The heads that rolled in Ukraine’s post-Feb 24 shake-up

Deputy head of the President's Office, deputy prosecutor general, several regional governors including a Kyiv governor, but also more surprisingly a deputy defence minister were among officials who resigned or were removed from office on Tuesday in Ukraine's biggest internal shake-up since it was invaded by Russia on February 24 last year.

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Deputy head of president’s office

One of several deputy heads of the President’s Office as of 2019, Kyrylo Tymoshenko, had been responsible for overseeing Ukraine’s regions. He toured Ukraine during the war, speaking of the reconstruction efforts in liberated areas and briefing reporters about the aftermath of the Russian air strikes.

His image was tarnished last October when he was slammed by local reporters for using a Chevrolet Tahoe SUV donated for humanitarian purposes for his own travels. While Tymoshenko acknowledged making use of the vehicle, he had washed hands of any wrongdoing.

In December, another probe found that Tymoshenko was living in a 1,200-sq-metre mansion. Ukrainska Pravda, which reported the story, quoted Tymoshenko as saying that it had been security reasons which prompted him to live in the rented house.

Deputy defence minister

Responsible for overseeing the military's supplies of provisions such as food and clothing, Vyacheslav Shapovalov was one of several deputies to Defence Minister Oleksii Reznikov.

He stepped down by his free will after a public outrage following the publication of a January 21 article in Ukrainian media outlet which alleged that the ministry had overpaid for food.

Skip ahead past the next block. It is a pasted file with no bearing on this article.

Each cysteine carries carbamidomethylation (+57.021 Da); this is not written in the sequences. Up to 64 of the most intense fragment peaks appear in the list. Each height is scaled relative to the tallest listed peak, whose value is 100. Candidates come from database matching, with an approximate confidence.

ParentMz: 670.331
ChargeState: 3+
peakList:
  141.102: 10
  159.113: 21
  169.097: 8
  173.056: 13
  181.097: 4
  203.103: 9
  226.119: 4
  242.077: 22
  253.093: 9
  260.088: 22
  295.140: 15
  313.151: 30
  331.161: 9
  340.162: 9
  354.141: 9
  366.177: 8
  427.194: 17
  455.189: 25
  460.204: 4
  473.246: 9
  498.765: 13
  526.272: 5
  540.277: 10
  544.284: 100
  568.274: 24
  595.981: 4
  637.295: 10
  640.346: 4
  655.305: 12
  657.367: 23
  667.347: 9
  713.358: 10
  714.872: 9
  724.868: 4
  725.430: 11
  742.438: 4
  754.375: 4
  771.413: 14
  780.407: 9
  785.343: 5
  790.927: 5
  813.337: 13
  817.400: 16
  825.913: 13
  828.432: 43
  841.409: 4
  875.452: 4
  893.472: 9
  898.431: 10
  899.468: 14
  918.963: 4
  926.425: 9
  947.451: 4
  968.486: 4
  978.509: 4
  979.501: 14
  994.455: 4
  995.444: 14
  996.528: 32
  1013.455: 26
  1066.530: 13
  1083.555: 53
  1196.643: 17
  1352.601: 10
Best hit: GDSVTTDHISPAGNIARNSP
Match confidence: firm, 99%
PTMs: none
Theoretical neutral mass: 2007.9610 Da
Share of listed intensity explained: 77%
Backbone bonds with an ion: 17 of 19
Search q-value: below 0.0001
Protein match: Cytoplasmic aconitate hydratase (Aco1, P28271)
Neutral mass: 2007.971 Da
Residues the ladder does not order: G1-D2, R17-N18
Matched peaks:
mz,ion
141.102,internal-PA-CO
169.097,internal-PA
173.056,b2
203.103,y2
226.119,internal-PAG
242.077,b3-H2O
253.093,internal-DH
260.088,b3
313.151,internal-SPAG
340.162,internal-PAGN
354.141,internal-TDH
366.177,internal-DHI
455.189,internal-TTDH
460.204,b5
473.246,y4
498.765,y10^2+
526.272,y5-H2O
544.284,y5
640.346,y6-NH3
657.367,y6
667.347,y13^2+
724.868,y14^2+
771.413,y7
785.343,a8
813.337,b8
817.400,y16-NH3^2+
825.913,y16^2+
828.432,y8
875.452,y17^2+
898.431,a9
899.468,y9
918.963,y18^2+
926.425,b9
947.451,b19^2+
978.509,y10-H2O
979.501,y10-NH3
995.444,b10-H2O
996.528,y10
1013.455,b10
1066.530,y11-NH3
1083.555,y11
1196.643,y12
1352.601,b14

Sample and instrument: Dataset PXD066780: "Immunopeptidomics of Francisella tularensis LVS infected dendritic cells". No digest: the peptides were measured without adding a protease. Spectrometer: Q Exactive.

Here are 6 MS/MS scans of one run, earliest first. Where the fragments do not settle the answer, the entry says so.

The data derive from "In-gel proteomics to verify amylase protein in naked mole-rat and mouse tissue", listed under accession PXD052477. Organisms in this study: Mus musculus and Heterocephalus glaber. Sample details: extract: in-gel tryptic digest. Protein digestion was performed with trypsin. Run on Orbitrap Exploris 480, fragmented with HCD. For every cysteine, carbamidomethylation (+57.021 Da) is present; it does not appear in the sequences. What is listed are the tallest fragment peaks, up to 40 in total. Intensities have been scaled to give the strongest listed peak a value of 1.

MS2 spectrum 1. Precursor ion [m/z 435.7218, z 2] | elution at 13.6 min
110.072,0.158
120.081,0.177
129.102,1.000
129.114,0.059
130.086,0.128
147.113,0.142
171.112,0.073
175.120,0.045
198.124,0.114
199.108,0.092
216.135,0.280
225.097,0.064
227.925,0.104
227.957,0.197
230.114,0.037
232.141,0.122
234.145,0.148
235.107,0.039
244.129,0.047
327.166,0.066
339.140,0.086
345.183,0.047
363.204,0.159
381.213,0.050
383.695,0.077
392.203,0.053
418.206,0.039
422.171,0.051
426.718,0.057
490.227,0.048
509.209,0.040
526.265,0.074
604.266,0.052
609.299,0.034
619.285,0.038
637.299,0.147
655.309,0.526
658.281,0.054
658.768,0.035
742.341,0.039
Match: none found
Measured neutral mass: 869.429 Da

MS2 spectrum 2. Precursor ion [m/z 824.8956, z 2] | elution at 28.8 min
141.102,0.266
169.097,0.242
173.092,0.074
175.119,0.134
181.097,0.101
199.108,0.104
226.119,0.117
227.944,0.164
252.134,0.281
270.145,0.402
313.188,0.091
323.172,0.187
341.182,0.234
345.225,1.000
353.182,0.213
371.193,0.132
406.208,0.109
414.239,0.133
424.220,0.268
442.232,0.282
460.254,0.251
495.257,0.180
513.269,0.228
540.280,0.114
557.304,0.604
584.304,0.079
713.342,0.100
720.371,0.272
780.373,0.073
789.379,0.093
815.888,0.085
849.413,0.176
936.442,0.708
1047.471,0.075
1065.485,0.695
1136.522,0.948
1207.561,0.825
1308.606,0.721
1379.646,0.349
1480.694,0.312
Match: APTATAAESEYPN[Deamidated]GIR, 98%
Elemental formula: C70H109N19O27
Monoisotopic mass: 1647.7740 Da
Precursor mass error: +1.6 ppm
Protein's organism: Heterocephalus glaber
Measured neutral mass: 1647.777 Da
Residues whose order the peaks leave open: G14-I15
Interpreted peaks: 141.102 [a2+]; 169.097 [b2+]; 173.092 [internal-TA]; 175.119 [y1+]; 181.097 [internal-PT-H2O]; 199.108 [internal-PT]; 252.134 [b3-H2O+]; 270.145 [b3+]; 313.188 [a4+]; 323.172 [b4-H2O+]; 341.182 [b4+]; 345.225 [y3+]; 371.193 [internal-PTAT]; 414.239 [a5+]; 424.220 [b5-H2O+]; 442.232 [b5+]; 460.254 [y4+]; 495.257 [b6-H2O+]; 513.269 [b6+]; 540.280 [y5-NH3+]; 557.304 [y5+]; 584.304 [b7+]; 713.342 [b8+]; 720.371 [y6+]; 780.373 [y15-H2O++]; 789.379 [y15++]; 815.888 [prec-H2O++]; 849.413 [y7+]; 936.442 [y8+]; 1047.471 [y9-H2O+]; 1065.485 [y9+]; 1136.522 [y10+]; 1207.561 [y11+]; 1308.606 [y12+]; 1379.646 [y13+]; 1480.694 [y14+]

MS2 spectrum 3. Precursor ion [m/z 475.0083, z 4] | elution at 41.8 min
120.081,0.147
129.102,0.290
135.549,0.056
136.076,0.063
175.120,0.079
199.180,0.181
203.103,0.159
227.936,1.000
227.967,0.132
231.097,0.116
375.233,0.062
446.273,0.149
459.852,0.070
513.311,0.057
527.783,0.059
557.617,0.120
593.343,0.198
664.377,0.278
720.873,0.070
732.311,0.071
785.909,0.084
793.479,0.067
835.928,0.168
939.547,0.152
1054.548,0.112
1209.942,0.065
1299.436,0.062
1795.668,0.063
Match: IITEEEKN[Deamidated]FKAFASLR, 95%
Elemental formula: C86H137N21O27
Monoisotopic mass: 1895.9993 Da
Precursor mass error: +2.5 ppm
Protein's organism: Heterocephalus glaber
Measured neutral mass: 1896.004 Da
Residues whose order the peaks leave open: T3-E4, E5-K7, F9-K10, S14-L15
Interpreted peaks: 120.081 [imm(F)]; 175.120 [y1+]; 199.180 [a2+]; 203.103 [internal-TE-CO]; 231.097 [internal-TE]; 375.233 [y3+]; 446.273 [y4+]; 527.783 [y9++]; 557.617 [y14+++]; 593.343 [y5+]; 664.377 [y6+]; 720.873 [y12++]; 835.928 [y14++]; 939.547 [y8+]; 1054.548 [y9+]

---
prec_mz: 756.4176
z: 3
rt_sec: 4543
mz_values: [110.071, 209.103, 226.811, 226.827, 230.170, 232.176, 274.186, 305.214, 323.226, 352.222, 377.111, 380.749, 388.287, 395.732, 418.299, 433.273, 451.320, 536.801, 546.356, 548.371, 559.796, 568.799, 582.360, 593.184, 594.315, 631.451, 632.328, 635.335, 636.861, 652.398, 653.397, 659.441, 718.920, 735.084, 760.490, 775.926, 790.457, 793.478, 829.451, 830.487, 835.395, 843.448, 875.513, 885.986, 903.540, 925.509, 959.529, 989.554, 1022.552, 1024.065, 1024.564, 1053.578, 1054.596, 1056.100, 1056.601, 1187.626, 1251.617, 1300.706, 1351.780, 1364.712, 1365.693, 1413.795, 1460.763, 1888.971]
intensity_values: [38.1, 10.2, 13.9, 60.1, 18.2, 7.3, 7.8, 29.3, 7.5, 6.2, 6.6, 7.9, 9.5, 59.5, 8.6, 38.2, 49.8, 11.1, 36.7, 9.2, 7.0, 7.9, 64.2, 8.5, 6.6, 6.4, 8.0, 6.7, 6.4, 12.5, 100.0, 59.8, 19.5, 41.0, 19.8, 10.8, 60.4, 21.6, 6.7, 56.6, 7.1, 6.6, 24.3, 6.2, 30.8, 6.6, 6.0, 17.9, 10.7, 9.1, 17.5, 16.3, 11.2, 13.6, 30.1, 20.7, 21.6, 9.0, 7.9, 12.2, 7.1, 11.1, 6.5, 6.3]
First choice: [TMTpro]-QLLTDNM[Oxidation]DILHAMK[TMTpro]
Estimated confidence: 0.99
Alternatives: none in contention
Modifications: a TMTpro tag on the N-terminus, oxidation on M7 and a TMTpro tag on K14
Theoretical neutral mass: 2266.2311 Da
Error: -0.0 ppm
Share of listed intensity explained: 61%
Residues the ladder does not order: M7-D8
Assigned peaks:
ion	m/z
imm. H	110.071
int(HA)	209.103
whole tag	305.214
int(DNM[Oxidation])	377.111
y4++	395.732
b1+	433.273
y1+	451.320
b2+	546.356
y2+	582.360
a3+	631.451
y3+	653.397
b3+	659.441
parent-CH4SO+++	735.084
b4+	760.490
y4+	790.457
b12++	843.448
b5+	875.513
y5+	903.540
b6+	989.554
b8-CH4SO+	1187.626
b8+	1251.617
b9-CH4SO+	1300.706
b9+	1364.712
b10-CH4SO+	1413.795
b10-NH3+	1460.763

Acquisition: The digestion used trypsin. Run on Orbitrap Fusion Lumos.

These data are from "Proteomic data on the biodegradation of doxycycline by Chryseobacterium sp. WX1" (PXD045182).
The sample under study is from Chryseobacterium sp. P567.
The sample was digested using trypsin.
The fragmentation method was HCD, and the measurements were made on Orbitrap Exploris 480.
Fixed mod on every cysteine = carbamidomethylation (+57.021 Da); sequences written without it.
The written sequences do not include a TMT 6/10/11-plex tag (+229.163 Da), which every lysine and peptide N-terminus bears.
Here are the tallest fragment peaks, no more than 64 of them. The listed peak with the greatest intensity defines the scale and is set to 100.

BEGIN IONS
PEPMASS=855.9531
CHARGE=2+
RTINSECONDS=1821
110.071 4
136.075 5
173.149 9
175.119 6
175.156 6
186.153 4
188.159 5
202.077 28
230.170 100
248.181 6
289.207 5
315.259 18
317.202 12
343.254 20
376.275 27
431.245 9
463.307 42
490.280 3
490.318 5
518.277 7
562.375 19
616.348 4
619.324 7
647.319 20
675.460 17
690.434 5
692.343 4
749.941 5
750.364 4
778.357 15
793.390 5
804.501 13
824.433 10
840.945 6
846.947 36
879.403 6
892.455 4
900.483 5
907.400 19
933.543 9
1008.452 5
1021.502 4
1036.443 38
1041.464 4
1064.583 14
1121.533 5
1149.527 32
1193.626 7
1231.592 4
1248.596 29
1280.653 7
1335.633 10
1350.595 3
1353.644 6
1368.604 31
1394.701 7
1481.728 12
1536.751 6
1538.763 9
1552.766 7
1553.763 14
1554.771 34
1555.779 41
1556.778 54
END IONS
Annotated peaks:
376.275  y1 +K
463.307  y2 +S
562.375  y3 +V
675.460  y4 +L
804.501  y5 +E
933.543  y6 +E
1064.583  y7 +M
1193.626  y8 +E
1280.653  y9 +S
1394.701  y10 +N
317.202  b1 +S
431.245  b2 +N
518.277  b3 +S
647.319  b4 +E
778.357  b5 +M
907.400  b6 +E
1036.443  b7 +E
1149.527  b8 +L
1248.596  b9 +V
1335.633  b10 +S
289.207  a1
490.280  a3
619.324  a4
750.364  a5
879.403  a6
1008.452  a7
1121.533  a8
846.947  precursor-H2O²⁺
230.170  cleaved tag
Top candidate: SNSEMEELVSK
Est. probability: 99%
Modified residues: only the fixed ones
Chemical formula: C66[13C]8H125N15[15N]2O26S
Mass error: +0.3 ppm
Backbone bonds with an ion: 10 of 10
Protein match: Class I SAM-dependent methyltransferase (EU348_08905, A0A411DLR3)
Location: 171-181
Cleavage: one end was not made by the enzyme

The allegations have been disavowed by Shapovalov and the ministry who said his resignation would help to maintain public trust.

Deputy prosecutor general

One of Prosecutor General Andriy Kostin’s deputies, Oleksiy Symonenko, was also among those who stepped down. He was rebuked in local media following the surfacing of accusations that he had taken a holiday during the war in the Spanish resort of Marbella with his family. He has refrained from publicly commenting on the allegations. Under wartime laws, men between 18 and 60 are generally not allowed to go abroad without government permission.

Ukraine President Zelenskyy said on Monday he had banned government officials from leaving Ukraine for any reasons other than official ones. The president, however, did not overtly mention Symonenko.

Governor of Dnipropetrovsk region

Being in Ukraine’s service as the Dnipropetrovsk region’s governor since 2015, Valentyn Reznichenko had already once been dismissed from the role by Zelenskyy in 2019 but was reappointed in December 2020. Rezniczhenko was in charge of an immensely important region being the main wartime logistical and medical hub for Ukraine's eastern battlefront.

Governor of Kherson region

Aged 44, Yaroslav Yanushevych was appointed governor of the Kherson region in August 2022 when almost the entire province had still been occupied by Russian forces. By January 24 Ukraine managed to reclaim territories on the west bank of the Dnipro River, where the region’s eponymous capital is located.

Governor of Kyiv region

Oleksiy Kuleba, appointed governor of Kyiv region on February 8 last year, just two weeks before Russia launched its invasion, is also among the shake-up toll. When Moscow attacked, he was replaced by a top military official in March but returned to office in May, after Russian troops withdrew from the region.

Governor of Zaporizhzhia region

Oleksandr Starukh was appointed governor of the southern Zaporizhzhia region in December 2020. Today, more than 60 percent of the territory is occupied by Russia.

Governor of Sumy region

Dmytro Zhyvytskyi had served as governor of Sumy region since June 2021. Thousands of Russian troops invaded his region on February 24 last year but after encountering fierce resistance, Moscow pulled out from the province in early April.

Two deputy ministers of regional development

Dismissed as deputy ministers of regional development were Ivan Lukeria and Vyacheslav Nehoda. Their departures, analysts felt, could portend their ministry’s integration into one of the larger departments.

Deputy minister for social policy

Vitaliy Muzychenko no longer plays his role as deputy minister for social policy. According to his website, since 2007 he had occupied various roles in the ministry.